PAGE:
Officeshots is a project by NOiV (Netherlands in Open Connection), a Dutch government program to promote the use of open standards and open source, in collaboration with the OpenDoc Society and NLnet Foundation, a Dutch non-profit organization that financially supports contributors to an open information society. LWN talked to Sander Marechal, who developed the bulk of the Officeshots code and is the project leader. He owns Lone Wolves, a small non-profit open source development company based in The Netherlands.

In June 2008, Sander was invited by Michiel Leenaars (of OpenDoc Society and NLnet) to give a talk at Sun Microsystems in Hamburg about another Lone Wolves project, ODF-XSLT. Sander drove to Hamburg with Michiel and the two talked about their mutual interests. That car drive started the ball rolling:

Later in November, Michiel came back to me with the idea of Officeshots, inspired by the Browsershots web service that makes screenshots of a web site in different browsers. In the world of office software, such a service didn't seem to exist. We looked at what we needed for such a project. After I checked if it was actually possible to develop, I did a project proposal to NLnet and they found it a good idea. That's when Officeshots really started, and I started programming, funded by NLnet Foundation, OpenDoc Society and NOiV.

As the director strategy for NLnet and member of the OpenDoc Society, Michiel Leenaars had a lot of contacts with office software vendors, both open source and proprietary, including Sun, Novell, and Google. He got them interested in the Officeshots project and talked with other developers. During the recent plugfest, the project even got some Microsoft Office licenses as a gift.

Document factories

The Officeshots web site has a very simple user interface: the user submits a document, and the site delivers a PDF export, a screenshot, or a round-trip ODF file produced by the applications the user selects. A round-trip ODF means that an application opens the ODF document and then saves it again. So if the user chooses round-trip ODF as the output format, he gets an ODF document back. What's the point of this? Sander explains the importance:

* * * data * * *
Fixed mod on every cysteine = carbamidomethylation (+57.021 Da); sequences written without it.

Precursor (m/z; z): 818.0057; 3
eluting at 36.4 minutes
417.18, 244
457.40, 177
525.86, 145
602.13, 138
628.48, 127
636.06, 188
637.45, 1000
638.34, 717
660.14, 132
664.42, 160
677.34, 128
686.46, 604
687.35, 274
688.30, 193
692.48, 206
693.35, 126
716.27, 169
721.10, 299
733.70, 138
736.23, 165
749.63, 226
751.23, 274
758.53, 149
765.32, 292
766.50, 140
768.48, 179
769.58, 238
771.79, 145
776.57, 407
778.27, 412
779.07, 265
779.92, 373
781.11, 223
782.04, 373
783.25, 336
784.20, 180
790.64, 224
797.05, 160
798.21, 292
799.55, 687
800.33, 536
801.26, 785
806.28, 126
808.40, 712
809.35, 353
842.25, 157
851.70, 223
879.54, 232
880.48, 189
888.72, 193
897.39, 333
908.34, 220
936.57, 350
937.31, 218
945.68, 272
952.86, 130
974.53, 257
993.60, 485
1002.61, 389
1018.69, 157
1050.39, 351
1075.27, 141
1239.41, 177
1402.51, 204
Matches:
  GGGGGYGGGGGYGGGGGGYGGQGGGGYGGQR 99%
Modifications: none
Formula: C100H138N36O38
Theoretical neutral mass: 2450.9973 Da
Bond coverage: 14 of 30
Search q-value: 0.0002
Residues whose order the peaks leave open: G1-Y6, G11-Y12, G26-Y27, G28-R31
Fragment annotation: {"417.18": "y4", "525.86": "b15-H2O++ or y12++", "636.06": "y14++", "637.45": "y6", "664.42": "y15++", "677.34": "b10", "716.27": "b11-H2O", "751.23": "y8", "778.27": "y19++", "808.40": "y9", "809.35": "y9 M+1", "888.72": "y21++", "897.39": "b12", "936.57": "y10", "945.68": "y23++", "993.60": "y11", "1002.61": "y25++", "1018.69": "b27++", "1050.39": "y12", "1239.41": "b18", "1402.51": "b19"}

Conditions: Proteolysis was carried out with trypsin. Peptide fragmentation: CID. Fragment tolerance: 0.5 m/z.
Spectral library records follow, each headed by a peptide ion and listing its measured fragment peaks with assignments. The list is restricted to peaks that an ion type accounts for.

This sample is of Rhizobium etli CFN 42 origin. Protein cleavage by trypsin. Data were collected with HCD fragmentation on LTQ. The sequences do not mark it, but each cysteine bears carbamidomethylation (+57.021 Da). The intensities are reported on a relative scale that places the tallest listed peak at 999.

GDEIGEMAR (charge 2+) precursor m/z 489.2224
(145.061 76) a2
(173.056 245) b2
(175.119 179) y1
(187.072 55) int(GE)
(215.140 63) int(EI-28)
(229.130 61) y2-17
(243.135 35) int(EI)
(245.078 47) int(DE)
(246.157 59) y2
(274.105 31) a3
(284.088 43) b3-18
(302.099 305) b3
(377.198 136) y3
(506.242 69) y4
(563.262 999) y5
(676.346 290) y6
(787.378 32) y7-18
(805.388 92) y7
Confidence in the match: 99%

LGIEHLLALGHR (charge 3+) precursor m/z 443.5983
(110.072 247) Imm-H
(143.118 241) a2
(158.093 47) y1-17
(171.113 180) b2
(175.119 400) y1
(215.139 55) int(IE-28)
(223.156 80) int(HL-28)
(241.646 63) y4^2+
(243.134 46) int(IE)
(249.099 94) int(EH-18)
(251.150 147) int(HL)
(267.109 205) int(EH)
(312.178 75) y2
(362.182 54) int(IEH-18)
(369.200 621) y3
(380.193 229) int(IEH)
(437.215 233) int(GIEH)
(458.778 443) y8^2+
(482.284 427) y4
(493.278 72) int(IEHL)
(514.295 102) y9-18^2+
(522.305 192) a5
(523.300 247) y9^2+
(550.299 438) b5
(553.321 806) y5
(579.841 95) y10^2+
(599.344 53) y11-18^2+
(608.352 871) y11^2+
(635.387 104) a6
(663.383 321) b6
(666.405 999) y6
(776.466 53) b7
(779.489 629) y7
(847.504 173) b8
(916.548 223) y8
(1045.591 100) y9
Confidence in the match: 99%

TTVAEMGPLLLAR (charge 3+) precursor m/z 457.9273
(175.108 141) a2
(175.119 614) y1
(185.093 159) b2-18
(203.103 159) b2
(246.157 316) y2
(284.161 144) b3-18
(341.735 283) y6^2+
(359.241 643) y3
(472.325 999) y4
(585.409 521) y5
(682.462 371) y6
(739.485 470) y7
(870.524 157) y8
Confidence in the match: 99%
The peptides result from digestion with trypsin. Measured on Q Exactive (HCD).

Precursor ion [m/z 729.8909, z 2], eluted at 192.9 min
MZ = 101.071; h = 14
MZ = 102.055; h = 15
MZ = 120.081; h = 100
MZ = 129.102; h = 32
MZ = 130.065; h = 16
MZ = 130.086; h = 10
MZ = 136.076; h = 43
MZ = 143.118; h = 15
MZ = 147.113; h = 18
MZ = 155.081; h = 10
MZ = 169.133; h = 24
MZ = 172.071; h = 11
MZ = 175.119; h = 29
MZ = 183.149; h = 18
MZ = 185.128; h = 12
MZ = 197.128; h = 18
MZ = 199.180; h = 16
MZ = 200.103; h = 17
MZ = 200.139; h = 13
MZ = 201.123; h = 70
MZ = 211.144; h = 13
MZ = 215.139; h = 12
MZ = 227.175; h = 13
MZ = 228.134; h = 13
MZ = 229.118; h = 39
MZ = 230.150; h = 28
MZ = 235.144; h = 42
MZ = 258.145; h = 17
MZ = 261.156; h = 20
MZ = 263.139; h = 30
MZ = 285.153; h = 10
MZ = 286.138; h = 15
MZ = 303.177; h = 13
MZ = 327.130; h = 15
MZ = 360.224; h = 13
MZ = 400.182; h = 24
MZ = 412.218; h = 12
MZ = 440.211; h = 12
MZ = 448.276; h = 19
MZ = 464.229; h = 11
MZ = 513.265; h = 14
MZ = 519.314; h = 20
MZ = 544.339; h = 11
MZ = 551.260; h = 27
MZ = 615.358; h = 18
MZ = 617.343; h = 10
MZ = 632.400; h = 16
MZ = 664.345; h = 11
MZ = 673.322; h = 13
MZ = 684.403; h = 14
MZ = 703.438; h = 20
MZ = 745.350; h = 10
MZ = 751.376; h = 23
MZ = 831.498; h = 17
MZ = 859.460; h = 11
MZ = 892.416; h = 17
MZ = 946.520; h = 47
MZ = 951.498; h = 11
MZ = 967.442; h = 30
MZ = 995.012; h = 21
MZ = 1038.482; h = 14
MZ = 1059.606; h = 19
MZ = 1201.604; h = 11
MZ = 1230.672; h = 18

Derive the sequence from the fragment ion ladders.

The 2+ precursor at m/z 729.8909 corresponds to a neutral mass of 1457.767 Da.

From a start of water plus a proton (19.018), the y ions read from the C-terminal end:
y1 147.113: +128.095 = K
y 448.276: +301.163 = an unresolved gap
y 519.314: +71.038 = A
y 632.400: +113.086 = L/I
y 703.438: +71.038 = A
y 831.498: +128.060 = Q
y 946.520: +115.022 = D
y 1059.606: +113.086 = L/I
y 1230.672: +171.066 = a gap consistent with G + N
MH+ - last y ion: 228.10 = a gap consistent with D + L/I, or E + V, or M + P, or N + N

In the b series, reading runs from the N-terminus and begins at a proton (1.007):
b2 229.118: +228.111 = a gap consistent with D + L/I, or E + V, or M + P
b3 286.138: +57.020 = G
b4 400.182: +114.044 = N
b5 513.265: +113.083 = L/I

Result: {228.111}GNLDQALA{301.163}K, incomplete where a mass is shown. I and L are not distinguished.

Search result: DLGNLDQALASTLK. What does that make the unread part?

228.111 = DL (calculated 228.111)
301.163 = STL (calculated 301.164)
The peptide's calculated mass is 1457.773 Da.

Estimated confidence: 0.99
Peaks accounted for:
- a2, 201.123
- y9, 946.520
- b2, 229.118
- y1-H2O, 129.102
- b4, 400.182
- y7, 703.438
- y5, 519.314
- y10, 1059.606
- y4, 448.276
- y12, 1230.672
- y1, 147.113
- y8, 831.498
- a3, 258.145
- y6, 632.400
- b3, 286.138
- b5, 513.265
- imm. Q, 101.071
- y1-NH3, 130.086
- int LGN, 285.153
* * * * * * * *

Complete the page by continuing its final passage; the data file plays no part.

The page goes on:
Roundtripping ODF documents through various office applications is the main point of interoperability testing. You want your ODF documents to come out well, even if you use a different office application that your coworkers, clients or boss, who all collaborate with you on your documents.

[Download screen]

Currently supported applications are different versions of AbiWord, Gnumeric, EuroOffice, Go-oo, Corel WordPerfect, KOffice,, StarOffice, TextMaker, and PlanMaker, in Linux/BSD as well as in Windows. Supported document formats are Open Document texts, spreadsheets, and presentations. The user can also create a public gallery to show conversion errors to others. A simple test using some ODF files in the example content that comes with Ubuntu definitely shows interoperability issues.

Under the hood, the user's uploaded file gets distributed to rendering servers hosted by vendors and the community. The Officeshots project calls each server that is producing output a factory. Most of the factories are run by the Officeshots project, which has a couple of virtual machines running on the Xen hypervisor to guarantee that the service is always able to produce some output.

Other factories are run by people from AbiWord, Gnumeric, and other projects, and a couple are run by volunteers. Sander highlights the first two projects:

The AbiWord and Gnumeric factories are really interesting because they provide the development trunk versions of their applications to Officeshots. We hope to convince other application developers (e.g. Sun) to do the same in the future.

The Officeshots project has a list of factories (currently 14) and a list of active factories (at the moment of writing 5). At this moment, the project is waiting for a new server that will host virtual machines with various Linux distributions, as well as Windows with Microsoft Office.